The monthly meetings have attempted to take on the more ambitious goals of the collective. Meetings were developed around the notion of skill-sharing/building, discussion on relevant topics, and figuring out ways to engage on a citywide level. The meetings are interestingly structured—anyone in the collective can organize a meeting, usually focused on a specific topic with guest speakers and an art-making component. The role of facilitator shifts and the topics reflect both individual strengths and broader concerns in the field. Over the past three years, meetings have been held on healthcare for teaching artists, international and ethnic arts, student thesis work in Chicago, and tax information. The location of the meeting also shifts from art spaces to coffee shops to people’s houses to university settings.
This open approach adds a complexity to the question of productivity for a collective of this nature. It can be argued that CTAC’s loose structure and ability for people to take on different roles allows for more input, feedback and engagement. The CTAC meetings are not entirely focused on getting everyone together to organize for something; the meetings serve as the organizing itself—to educate teaching artists and share resources.
There are, of course, drawbacks to this setup. Over the past year, the meetings have been inconsistent and are no longer monthly. While the listserv can function effectively as a point of reference and information outlet even if its levels of engagement fluctuate, the meetings only work if a diversity of people are actively engaged.
When members were asked if they felt the CTAC was fulfilling its potential, each person gave a hopeful “no.” People acknowledged that in order for it to be truly effective, CTAC needs a lot more input and effort from teaching artists around the city. Some talked about working towards bigger ambitions, like having their own office with an annual budget and helping teaching artists get better health benefits and wages.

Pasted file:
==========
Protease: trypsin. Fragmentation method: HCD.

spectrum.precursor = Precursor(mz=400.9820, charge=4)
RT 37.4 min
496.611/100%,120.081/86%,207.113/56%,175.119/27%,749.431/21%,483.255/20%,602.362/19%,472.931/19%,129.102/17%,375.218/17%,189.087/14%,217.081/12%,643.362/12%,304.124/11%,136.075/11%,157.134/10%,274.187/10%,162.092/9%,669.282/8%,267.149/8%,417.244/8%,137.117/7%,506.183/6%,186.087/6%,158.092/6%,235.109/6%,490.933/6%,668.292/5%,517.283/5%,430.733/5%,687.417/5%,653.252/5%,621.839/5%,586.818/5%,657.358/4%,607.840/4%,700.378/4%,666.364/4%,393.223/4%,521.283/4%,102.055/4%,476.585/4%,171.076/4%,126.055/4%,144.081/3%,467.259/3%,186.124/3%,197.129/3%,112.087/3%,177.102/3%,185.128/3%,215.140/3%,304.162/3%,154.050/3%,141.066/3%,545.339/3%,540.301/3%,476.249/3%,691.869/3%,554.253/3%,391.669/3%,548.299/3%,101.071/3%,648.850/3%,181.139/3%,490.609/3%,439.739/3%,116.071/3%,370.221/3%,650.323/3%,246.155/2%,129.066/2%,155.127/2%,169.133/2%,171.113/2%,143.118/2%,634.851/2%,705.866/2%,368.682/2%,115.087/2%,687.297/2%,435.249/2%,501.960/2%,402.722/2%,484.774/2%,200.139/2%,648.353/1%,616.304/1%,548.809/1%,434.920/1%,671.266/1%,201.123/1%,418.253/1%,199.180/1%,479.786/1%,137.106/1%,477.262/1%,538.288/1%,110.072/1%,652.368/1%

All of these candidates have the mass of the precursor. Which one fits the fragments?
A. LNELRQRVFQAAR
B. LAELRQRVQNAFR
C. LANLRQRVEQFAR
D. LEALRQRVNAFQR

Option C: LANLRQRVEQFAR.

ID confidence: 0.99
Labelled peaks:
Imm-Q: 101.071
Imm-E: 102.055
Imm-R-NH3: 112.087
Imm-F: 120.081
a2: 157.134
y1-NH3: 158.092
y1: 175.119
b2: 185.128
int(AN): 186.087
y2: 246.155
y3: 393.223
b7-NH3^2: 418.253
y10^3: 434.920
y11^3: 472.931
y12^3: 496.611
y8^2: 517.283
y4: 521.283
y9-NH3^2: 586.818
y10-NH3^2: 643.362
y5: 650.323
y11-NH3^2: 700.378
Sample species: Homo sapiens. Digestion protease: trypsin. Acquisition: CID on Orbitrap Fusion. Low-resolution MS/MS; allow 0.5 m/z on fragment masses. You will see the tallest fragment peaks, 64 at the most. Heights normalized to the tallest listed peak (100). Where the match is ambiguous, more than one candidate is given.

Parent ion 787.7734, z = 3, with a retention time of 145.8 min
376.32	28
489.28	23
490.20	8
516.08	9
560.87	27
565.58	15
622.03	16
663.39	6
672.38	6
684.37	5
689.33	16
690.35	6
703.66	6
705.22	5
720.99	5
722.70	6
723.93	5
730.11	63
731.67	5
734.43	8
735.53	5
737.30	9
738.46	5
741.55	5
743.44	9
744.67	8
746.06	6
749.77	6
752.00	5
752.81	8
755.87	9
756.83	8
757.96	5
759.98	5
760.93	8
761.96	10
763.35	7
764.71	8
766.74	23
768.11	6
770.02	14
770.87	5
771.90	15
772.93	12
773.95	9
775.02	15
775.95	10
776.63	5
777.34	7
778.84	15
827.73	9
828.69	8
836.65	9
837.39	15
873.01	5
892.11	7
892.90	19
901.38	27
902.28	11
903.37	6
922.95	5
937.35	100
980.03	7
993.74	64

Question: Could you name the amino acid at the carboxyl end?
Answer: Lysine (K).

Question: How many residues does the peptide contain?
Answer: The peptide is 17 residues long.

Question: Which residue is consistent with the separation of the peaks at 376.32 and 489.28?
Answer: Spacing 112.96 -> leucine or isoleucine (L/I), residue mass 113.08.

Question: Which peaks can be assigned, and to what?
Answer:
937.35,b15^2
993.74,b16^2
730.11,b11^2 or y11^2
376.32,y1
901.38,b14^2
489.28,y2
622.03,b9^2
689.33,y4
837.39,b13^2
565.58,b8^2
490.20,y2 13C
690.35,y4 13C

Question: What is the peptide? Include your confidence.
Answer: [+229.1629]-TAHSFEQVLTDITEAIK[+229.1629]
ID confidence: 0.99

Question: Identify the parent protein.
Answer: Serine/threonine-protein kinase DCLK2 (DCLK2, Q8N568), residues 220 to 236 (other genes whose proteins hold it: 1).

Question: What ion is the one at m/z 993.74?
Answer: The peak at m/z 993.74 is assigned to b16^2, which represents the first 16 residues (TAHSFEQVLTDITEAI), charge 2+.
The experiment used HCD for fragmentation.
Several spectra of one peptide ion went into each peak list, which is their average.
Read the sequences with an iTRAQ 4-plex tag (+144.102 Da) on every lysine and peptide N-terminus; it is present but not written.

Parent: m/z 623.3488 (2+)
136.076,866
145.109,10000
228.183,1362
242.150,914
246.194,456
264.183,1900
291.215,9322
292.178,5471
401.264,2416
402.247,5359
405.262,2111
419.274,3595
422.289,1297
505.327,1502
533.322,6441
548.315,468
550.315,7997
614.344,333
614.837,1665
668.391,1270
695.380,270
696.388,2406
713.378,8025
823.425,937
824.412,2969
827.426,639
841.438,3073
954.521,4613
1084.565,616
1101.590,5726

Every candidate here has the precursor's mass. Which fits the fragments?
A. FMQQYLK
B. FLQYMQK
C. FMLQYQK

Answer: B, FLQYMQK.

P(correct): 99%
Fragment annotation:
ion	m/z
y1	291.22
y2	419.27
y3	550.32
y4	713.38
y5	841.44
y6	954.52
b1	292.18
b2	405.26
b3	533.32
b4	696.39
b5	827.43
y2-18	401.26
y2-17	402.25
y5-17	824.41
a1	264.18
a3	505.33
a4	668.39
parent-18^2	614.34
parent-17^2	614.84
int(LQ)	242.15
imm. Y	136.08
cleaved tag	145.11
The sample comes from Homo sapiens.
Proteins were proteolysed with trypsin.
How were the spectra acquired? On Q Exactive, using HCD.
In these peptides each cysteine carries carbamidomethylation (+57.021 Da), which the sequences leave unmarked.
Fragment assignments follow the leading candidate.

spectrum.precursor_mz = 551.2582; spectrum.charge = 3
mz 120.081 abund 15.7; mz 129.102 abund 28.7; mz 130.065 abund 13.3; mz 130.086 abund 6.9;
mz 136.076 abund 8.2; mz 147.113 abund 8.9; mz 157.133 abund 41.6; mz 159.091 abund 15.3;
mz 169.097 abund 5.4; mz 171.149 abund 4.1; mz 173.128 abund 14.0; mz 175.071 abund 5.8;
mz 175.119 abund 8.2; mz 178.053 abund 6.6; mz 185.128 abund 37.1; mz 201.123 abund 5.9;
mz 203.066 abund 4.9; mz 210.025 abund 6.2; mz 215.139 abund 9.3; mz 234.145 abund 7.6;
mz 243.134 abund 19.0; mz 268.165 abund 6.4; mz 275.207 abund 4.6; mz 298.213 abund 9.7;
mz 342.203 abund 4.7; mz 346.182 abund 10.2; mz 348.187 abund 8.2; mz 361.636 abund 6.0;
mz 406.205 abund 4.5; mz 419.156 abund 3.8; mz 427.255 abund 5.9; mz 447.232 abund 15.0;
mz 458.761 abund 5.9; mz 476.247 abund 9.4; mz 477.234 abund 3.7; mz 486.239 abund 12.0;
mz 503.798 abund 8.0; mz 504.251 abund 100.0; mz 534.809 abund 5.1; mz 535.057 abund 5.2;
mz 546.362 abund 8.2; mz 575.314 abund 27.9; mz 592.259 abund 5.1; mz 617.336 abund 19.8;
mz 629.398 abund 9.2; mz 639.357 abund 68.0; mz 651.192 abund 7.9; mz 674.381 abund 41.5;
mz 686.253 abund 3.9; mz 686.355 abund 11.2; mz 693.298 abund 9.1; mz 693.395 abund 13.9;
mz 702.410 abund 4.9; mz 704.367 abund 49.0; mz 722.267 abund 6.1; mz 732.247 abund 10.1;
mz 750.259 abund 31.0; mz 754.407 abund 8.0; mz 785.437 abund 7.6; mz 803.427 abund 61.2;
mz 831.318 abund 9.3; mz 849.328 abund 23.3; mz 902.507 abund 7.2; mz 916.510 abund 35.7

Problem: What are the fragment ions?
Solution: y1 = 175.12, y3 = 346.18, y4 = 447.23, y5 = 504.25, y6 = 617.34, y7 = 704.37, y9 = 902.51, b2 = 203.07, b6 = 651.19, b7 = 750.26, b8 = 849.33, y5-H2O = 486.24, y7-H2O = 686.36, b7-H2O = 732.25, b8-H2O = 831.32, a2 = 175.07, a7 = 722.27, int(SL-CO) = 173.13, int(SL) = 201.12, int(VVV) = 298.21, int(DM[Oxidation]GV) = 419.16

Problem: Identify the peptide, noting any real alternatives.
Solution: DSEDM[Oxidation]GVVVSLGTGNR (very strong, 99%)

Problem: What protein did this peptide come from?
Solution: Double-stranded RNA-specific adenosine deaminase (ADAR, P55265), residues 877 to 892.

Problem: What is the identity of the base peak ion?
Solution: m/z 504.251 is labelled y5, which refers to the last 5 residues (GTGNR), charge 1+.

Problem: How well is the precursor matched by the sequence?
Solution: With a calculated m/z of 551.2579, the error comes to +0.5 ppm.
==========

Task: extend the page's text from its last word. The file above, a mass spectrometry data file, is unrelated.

The CTAC certainly has the potential to grow into an organized, powerful force in the city, but it has yet to engage Chicago in this way. The CTAC’s existence is in itself an important step but truly fulfilling its goals means undertaking a broader approach and strategy—reforming the healthcare system, public and private education systems, and labor laws, to name a few. Yet the obstacles CTAC faces are things that are symptomatic of grassroots work in general. It is a daunting barrier for the overworked, underpaid, underappreciated workers to organize around improving the rights and respect given to teaching artists—even if it is a task everyone can agree has immense relevance and is necessary to their life’s work.
The Chicago Teaching Artist Collective has potential to truly build the field of teacher-as-artist. It has made progress in some important ways, yet has so much further to go. Most members are still inspired by the presence of the collective and the work that’s being done to bring teaching artists together, even if that togetherness fluctuates from time to time. As one member aptly put it, “organizing artists is like herding cats, but I think we are on the way.”